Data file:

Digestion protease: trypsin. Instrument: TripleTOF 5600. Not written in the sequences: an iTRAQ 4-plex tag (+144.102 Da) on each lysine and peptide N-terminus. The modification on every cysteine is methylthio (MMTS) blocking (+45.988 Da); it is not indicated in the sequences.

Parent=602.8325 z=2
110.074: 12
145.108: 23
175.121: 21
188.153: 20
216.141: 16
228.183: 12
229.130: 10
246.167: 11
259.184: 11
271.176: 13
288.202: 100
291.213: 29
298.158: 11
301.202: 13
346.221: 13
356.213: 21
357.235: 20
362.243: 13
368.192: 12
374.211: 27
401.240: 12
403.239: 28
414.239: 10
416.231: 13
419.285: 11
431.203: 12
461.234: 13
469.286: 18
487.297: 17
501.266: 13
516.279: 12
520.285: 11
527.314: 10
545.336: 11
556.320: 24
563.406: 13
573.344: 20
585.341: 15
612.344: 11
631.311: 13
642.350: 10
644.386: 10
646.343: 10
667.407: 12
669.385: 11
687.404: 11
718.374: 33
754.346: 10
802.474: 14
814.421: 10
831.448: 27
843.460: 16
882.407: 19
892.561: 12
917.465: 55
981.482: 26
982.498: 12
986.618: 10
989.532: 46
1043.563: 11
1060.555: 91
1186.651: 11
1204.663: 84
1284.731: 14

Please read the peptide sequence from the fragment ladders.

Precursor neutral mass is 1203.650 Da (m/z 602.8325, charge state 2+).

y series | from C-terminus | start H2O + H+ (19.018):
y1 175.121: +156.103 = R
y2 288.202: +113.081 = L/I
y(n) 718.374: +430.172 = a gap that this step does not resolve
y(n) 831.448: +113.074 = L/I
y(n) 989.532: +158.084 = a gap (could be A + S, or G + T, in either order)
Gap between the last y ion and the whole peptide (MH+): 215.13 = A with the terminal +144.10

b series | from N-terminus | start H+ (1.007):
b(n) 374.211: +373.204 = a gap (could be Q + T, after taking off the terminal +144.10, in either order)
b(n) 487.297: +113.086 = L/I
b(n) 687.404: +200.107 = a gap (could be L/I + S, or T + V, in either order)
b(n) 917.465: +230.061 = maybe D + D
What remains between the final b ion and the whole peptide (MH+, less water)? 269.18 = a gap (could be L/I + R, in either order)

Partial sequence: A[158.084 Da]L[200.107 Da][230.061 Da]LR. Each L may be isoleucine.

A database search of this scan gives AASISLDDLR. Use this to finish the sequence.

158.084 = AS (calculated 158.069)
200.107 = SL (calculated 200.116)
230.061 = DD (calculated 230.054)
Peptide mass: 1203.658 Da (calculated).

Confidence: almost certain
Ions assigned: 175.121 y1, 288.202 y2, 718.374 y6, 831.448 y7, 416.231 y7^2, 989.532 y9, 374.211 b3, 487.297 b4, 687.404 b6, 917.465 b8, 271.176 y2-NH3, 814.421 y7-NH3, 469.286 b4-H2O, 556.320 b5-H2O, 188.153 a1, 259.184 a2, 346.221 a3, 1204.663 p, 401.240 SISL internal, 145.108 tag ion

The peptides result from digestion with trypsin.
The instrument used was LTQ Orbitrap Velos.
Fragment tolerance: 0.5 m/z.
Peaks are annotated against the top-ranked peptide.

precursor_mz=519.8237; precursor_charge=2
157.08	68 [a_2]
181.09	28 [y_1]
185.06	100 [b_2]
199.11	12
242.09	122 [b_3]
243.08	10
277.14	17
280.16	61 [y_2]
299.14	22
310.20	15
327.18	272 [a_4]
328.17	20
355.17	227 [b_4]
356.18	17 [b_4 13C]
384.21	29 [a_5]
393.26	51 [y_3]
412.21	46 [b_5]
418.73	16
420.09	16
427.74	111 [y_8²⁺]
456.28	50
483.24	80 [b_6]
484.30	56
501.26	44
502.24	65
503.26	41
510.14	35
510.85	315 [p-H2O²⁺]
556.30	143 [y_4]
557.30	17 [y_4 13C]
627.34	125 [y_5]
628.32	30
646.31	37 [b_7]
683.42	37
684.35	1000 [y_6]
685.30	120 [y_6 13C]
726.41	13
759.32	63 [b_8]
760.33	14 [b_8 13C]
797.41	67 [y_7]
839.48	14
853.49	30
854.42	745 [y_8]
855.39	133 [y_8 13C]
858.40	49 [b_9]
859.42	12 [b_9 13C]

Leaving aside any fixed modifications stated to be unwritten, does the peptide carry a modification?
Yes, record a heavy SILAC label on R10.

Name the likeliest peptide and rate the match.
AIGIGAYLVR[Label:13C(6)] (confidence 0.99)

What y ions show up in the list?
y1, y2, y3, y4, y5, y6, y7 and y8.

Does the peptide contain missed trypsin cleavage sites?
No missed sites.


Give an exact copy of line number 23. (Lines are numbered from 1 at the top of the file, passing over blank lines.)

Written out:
401.240: 12